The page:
I am woken next morning at 5am with a cut of tea/espresso; breakfast is served at 5.30; by 7am we have left the lodge and transfer to the headquarters of Volcanoes National Park at the base of the Virunga Mountains, where everybody with a gorilla permit has gathered for a short briefing from the ranger before entering the forest for gorilla tracking. Early today around 100 people of all ages shelter from rain in a large pavilion on the lawn in front of national park headquarters; I can hear Italian, Spanish and French voices, North American and Dutch accents.
The decision is between an ‘easy’, “medium” or “difficult” trek to see the mountain gorillas, depending where the gorilla groups / families are found in the jungles. An “easy” trek, I am told, can take from 30 minutes to hour, a “difficult” trek normally two or six hours. It is as still raining and I only have a gorilla permit for today and I would prefer not to spend half of it hiking through mud, so I choose the easy route.
There are villages and crops of potatoes and pyrethrum (a natural insect repellent, one of the nation’s few commercial crops) right up to the edge of the national park, which is demarcated with a dry-rock wall, over which we scramble. No more than eight adults are permitted in any one group; I have been teamed with a Canadian group of five and two young backpackers from Leeds. We begin the sharp ascent into the forest, the path steep and slippery with mud and tangled with uncovered roots, which in places form a natural staircase. 45 minutes later, breathless however enthusiastic, we catch up with three national-park trackers who have been up here since dawn keeping an eye on our quarry, the 13-solid Umubano family, led by the male silverback gorilla, Charles.
The jungle is dark and thick and covered with stinging nettles; our ranger guide and a tracker move ahead, cutting through the undergrowth with machetes, clearing the way for us. There is an interesting, musky odour in the humid air.
Our first sighting of Charles draws excited wheezes and whispers. To our left, no more than two meters away, a female is nursing a baby male, three or more females are up a tree to one side; another male, a blackback, younger than the silverback however as big, appears in a clearing just ahead. They appear to be unconcerned by us, but our ranger guide makes consoling grunting noises to the silverback as we file past and crouch a respectful distance away.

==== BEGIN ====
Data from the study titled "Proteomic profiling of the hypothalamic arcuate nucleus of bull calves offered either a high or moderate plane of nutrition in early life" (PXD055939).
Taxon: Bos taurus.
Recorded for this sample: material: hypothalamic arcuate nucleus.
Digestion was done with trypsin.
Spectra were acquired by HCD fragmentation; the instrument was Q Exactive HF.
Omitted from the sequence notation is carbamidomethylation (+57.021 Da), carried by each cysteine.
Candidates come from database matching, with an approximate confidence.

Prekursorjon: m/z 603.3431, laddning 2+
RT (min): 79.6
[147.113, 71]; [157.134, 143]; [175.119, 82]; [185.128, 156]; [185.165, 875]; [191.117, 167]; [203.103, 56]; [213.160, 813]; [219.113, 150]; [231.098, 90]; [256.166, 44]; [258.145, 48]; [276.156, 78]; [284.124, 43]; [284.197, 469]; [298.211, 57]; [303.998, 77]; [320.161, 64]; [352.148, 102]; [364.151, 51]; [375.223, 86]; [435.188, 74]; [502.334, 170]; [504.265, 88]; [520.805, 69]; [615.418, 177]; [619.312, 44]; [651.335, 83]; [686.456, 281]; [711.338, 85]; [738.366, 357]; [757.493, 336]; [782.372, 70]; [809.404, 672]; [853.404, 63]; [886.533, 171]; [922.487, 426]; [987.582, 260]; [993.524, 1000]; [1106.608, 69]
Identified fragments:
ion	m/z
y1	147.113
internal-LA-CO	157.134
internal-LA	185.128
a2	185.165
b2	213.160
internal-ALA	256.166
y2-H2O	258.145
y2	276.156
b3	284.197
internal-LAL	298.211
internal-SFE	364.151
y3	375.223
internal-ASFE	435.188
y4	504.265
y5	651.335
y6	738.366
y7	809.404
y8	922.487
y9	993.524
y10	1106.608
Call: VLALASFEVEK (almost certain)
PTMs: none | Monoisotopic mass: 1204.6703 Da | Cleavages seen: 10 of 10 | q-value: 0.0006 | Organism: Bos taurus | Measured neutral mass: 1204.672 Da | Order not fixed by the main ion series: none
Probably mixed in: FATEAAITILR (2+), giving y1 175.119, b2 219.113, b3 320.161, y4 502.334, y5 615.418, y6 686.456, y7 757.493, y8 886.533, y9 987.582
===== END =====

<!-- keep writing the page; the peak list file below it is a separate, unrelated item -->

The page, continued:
For about an hour we watch and follow as the mountain gorillas move through the forest to feed and shelter from the rain, the ranger guide and tracker continually clearing the vegetation so we can take photos. These animals are amazing and compelling: their jet black shaggy coats heavy and wet from the rain, feet like soft leather slippers, close-set eyes knowing and intent. As one female passes, she half-stands and beats her chest, King Kong-style. Chastised, we back off; she brushes past, a baby on her back, a flash of yellow teeth bared in warning.
Our appointed 1 hour passes too quickly and I yearn for another chance, uninterrupted by the photographic free for all and excited chatter of other visitors, just to sit calmly and watch. Dian Fossey wrote of the transformative experience of being accepted by these rare, endangered and lovely animals, genetically 97.7% identical to human, and after only an hour in their company I can start to appreciate what she meant.
Very early next morning, we go tracking the rare golden monkeys, curious relatives of East Africa’s more common blue monkey however with russet coats and black limbs. As with the mountain gorillas, we spend an hour in their company, a habituated group of 20 or more, as they swing and jump and babble high above our heads.
Back at the lodge in the late evening, arrangements for a guided natural stroll to one of the lakes are shelved by an extraordinary thunderstorm, with sheets of rain lashing the windows of my banda for four hours or more. I watch from the veranda, in stunningness of the storm’s ferocity, until the rain slows to a steady pace and the sun turns out, fracturing a multitude of fresh-water puddles with light.